AAA warns against ‘car meltdowns’ due to heat
Sizzling temperatures have heated up the number of motorists calling for help, AAA East Central and local tow companies report.
“Our call volume has been up about 15 to 20 percent the last couple of days with the heat,” Bevi Powell, AAA East Central spokeswoman, said.
The majority of calls to AAA have involved vehicles refusing to start and drivers locked out of their vehicles while the air conditioning and engine are running, Powell said.
That’s also what a couple of local towing companies are seeing.
“It’s been pretty crazy,” Jim Della, president and CEO of Reliable Towing and Auto Center Inc., said. “This heat is really hard on the vehicles.”
Reliable has seen everything from broken fuel and water pumps to motorists locked out of their vehicles, Della said.
On Thursday, the company had fielded about 30 calls for service by mid-afternoon, Della said.
“It’s been pretty steady all week,” he added.
Drivers typically equate problems starting their vehicles with colder temperatures, Powell said.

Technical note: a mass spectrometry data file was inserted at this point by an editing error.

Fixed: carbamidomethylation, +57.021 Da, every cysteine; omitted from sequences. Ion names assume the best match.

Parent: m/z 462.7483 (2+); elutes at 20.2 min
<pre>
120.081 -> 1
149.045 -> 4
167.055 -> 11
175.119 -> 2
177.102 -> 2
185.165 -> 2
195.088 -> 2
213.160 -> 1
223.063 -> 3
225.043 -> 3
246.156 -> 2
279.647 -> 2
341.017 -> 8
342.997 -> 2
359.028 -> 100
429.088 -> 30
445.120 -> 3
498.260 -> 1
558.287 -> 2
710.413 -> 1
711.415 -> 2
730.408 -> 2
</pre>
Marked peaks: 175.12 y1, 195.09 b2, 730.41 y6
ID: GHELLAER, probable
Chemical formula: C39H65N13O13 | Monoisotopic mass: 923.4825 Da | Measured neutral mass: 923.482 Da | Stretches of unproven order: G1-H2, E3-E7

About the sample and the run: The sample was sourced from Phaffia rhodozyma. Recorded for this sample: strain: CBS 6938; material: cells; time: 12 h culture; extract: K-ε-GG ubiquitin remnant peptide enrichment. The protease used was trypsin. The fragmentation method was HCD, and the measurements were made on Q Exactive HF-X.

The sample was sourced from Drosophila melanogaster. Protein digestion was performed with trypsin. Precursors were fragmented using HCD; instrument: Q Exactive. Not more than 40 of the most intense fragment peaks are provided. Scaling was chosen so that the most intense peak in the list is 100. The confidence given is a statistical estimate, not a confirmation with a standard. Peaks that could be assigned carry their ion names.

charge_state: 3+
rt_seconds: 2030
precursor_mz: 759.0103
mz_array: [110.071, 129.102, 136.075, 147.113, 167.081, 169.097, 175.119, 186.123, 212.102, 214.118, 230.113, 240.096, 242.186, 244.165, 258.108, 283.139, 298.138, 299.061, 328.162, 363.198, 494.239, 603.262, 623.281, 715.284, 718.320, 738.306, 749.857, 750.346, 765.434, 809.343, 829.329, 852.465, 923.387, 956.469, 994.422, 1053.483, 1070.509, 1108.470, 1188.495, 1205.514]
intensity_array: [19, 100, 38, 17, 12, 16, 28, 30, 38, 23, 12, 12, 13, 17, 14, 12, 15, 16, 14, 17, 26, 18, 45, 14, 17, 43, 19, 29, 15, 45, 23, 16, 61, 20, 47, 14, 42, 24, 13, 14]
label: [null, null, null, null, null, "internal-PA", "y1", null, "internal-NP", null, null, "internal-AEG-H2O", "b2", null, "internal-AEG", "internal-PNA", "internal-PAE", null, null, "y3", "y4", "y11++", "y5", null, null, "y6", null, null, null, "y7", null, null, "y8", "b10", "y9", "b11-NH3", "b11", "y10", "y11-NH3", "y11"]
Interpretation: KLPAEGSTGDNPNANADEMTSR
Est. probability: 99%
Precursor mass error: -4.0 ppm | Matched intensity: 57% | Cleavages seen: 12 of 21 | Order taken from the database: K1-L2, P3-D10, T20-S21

“But actually, hot temperatures are just as devastating” to a vehicle’s battery and electrical systems, she added.
Motorists should routinely have their vehicle’s battery checked by a technician, said Mike Stultz, owner of Stultz’s Towing Service.
Vehicle batteries are particularly susceptible to heat and age and can short out, leaving motorists stranded, Stultz said.
Stultz said he has seen an increase in calls throughout the week, including calls from motorists who lock their keys inside their vehicle as the air conditioning runs.
Drivers should have their vehicle’s battery tested by a qualified technician if it is more than 2 years old, Powell said. Older batteries might not have adequate starting power in extreme temperatures.
Drivers should also check the air pressure in their vehicle’s tires and ensure their vehicle’s oil, antifreeze and other fluid levels are in check, Powell said.
An emergency kit including bottled water, a flashlight with spare batteries, emergency flares, jumper cables and a first aid kid should also be standard for all motorists, Powell said.
Della said AAA can be a “savior” for motorists stranded in an unfamiliar place or in need of help while on the road.